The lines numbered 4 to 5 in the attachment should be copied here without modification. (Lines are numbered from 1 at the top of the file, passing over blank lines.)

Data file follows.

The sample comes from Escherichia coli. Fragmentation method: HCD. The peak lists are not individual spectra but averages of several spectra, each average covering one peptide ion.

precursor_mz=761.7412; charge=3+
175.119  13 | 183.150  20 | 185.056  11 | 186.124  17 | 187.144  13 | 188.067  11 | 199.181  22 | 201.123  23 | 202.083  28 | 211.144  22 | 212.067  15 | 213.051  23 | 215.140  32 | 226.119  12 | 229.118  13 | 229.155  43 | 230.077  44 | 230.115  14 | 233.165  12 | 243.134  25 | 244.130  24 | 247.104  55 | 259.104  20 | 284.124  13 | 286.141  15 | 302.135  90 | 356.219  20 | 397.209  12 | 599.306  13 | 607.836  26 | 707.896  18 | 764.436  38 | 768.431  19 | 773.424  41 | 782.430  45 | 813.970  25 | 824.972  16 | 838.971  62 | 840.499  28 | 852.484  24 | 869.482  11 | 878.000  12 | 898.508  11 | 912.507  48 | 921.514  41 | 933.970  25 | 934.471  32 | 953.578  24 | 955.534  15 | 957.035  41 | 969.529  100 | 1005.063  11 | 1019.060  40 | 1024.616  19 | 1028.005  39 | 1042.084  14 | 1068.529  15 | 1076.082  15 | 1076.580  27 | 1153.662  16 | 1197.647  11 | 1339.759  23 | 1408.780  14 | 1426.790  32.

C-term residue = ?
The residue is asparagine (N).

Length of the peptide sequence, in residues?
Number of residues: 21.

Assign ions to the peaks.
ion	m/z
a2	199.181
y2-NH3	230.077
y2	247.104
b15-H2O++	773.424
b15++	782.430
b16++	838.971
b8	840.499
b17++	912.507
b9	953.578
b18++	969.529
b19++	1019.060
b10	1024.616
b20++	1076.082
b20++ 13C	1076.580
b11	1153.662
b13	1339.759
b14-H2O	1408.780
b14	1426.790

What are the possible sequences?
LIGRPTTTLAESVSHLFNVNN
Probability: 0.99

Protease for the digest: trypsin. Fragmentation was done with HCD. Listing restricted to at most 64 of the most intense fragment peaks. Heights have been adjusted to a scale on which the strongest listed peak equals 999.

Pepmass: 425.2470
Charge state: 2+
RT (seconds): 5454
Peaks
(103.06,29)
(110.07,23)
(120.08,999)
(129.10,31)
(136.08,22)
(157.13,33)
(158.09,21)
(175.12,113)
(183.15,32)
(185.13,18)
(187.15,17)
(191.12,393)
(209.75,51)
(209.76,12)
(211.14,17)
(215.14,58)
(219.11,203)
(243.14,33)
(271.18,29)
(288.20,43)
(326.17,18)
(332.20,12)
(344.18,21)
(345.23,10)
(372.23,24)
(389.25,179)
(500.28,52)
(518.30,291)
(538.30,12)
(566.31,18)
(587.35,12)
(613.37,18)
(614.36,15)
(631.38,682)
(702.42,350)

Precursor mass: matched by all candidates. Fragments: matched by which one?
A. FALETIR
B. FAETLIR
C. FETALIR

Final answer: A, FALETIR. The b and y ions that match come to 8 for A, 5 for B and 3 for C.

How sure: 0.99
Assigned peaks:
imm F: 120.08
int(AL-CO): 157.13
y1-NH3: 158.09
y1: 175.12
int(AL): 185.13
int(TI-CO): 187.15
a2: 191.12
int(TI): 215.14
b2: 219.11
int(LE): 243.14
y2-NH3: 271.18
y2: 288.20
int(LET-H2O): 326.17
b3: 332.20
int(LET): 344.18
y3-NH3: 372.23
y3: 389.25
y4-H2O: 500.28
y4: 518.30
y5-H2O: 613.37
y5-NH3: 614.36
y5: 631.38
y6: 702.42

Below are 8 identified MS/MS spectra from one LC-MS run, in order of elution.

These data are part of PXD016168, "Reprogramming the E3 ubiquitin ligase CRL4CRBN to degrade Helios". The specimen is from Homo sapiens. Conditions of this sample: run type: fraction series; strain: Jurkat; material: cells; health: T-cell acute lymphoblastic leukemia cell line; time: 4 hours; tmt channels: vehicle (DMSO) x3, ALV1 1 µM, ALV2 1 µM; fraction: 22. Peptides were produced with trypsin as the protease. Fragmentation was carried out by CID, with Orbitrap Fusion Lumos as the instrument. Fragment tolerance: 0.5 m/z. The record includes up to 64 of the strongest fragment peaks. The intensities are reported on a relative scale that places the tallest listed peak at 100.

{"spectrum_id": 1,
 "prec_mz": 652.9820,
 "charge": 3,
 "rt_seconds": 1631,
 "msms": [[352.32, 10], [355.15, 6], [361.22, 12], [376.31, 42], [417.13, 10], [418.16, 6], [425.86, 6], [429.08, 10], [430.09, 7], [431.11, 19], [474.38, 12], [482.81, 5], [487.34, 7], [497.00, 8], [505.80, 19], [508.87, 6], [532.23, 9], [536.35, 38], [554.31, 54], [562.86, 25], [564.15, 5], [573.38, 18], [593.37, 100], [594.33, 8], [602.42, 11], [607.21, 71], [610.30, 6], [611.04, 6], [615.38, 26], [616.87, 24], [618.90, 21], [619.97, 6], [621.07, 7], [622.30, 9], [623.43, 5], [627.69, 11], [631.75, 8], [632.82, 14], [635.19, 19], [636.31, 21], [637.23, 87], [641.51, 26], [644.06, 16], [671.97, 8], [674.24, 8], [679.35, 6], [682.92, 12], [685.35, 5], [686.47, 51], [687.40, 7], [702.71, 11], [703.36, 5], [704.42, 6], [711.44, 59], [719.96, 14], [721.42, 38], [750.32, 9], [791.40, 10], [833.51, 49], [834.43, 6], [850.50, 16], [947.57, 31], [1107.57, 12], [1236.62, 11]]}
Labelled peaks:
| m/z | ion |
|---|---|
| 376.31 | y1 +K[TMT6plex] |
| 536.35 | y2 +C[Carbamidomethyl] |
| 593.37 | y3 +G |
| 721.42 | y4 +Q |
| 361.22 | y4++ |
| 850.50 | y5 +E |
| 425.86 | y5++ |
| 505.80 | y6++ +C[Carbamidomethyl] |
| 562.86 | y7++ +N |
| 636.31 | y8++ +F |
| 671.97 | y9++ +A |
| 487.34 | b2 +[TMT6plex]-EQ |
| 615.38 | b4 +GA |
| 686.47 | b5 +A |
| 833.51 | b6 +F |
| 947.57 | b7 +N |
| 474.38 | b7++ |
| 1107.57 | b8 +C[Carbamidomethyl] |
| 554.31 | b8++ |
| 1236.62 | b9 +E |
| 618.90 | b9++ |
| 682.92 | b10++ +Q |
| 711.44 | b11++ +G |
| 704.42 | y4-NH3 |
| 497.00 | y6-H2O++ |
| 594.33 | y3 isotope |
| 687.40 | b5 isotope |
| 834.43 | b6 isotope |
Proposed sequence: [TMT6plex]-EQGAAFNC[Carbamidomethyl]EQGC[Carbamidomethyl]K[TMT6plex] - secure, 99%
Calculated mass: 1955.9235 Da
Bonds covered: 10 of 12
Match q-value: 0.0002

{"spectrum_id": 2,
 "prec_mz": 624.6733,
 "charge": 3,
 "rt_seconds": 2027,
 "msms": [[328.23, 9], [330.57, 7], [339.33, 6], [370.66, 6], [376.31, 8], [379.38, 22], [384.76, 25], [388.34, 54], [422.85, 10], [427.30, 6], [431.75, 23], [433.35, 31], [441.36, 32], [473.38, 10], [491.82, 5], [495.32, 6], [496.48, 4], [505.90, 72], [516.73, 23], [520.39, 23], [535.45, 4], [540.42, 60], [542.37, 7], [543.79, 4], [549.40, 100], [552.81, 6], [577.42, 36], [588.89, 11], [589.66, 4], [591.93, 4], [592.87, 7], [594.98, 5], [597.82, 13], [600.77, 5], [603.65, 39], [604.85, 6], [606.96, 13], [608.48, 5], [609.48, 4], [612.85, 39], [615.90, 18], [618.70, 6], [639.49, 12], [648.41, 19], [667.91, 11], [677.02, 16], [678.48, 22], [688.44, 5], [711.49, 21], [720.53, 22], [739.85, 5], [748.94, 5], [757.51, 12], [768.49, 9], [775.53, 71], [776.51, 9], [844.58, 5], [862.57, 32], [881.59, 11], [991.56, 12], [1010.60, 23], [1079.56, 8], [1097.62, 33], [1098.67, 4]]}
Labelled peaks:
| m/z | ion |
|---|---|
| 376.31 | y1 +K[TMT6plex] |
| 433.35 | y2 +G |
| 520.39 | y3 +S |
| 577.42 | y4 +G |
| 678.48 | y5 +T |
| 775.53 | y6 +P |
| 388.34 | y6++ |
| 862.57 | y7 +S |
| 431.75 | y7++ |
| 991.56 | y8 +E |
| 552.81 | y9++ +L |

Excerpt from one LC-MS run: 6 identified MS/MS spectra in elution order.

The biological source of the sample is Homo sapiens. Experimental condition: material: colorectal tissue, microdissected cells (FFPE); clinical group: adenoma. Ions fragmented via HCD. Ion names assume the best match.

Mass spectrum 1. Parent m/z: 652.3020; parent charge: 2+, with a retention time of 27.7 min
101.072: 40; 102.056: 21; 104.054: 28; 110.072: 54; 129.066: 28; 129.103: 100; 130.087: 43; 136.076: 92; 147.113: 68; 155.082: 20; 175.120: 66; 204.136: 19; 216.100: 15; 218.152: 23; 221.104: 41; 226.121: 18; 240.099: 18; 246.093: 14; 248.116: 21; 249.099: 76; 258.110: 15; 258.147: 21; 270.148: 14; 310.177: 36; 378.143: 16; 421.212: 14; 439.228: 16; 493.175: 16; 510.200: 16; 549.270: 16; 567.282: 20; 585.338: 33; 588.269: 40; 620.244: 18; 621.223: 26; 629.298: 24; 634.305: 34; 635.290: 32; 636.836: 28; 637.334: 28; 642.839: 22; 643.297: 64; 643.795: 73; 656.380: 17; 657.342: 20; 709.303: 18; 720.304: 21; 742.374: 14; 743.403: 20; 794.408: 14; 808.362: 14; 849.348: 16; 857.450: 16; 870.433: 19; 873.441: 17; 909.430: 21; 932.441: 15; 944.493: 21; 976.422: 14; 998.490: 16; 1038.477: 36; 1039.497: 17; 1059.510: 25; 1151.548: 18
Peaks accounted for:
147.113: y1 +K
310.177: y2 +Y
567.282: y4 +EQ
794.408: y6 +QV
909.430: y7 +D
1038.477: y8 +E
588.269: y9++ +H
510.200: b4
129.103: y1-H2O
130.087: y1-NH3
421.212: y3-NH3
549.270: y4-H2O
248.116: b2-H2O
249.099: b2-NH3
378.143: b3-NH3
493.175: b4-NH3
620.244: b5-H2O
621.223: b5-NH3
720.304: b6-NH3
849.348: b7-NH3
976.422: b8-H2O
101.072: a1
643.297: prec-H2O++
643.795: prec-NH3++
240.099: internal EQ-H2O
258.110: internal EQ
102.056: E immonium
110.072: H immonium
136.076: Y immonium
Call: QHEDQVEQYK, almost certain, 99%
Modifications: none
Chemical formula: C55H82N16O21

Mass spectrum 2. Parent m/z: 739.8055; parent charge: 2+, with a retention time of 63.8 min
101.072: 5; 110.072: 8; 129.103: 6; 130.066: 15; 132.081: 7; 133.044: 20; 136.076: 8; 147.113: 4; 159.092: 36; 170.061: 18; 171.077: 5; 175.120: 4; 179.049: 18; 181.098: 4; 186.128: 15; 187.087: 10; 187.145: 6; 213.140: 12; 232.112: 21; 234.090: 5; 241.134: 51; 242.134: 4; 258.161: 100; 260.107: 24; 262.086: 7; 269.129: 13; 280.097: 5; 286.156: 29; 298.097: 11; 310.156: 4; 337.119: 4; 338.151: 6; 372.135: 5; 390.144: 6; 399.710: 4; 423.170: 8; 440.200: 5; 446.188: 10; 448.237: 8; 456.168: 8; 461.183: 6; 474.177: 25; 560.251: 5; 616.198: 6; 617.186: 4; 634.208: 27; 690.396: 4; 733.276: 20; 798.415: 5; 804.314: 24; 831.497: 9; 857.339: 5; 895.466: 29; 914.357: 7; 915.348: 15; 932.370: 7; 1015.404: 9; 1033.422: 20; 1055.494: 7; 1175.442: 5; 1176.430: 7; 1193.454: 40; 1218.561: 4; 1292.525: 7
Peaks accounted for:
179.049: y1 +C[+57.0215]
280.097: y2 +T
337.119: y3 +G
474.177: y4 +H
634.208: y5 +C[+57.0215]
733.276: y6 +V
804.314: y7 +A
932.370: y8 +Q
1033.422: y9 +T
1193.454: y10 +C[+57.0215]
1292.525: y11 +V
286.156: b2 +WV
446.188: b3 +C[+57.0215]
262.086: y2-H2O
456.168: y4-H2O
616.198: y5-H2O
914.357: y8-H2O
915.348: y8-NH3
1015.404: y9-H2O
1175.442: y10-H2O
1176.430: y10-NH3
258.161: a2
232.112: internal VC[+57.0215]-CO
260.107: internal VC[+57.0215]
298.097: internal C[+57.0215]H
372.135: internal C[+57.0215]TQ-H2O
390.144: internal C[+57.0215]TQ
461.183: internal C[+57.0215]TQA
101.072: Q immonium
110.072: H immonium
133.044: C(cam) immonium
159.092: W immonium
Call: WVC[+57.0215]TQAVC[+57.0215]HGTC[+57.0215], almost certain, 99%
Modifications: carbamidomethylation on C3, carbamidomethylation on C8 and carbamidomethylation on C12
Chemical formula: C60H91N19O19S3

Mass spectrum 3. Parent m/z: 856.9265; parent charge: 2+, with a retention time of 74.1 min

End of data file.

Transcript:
C-term residue = ?
The residue is asparagine (N).